Cressida Dick was in charge of the operation that led to Jean Charles de Menezes being shot seven times in the head on a London underground train after he was mistaken for a suspected bomber.
On Tuesday, the Metropolitan Police Authority (MPA), which oversees the London force, announced that Dick had been provisionally selected to be made a deputy assistant commissioner.
Police watchdog Independent Police Complaints Commission (IPCC), had recommended that Dick face criminal action for her handling of the operation in July.
However, prosecutors decided no police officers involved in the incident should face action.
The crown prosecution service instead ruled that the London force as a whole should be prosecuted under health and safety laws.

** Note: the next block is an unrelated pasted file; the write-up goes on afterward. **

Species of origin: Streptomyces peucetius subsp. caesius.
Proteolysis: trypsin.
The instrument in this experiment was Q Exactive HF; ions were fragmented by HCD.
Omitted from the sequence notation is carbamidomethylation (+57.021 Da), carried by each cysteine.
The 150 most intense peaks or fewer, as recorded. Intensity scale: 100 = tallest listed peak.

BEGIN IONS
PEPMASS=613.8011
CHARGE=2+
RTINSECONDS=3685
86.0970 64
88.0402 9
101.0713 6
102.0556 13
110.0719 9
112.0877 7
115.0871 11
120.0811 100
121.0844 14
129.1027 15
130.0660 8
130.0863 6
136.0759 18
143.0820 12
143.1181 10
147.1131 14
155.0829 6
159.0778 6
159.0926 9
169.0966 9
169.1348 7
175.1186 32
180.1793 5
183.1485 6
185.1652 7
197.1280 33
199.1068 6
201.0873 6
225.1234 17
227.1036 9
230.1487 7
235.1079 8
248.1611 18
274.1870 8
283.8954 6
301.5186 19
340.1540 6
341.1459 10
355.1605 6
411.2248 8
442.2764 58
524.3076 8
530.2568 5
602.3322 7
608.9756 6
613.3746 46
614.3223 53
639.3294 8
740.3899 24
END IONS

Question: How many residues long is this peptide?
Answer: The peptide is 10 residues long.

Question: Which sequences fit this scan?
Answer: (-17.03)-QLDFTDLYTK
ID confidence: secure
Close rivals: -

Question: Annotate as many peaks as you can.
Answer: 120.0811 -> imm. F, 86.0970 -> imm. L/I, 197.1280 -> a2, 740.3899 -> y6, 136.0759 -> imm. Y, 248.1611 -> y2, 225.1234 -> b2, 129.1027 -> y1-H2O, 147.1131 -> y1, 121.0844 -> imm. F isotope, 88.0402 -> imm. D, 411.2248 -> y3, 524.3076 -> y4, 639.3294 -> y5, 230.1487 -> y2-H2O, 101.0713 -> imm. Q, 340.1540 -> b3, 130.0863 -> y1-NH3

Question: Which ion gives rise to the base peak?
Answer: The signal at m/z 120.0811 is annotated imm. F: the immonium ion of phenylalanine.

Jean Charles de Menezes was
shot seven times in the head
The full IPCC report into the shooting will not be made public until that legal action is completed, and Dick still faces the possibility of disciplinary charges.
"Clearly there are some sensitive and unprecedented circumstances involved," the MPA's chairman Len Duvall said in a statement.
"The MPA would not prejudice an officer's fair promotion prospects by making assumptions about future disciplinary action."
He said no officer would be promoted until "outstanding issues are resolved".
Campaigners representing the family of de Menezes have previously said they wanted officers involved in the case, along with London's police chief Ian Blair, to face disciplinary action.
The family of Jean Charles de
Menezes call for prosecution
"The family feel that the senior officers involved should be prosecuted and not promoted," the family's lawyer Harriet Wistrich said last month.
"It seems a highly inappropriate time to be looking for promotion and for Sir Ian to be supporting her, when she still faces the possibility of disciplinary charges."
Blair himself was part of the five-strong panel that decided to promote Dick.
The shooting of de Menezes came in the wake of the July 2005 bombings of the London transport system.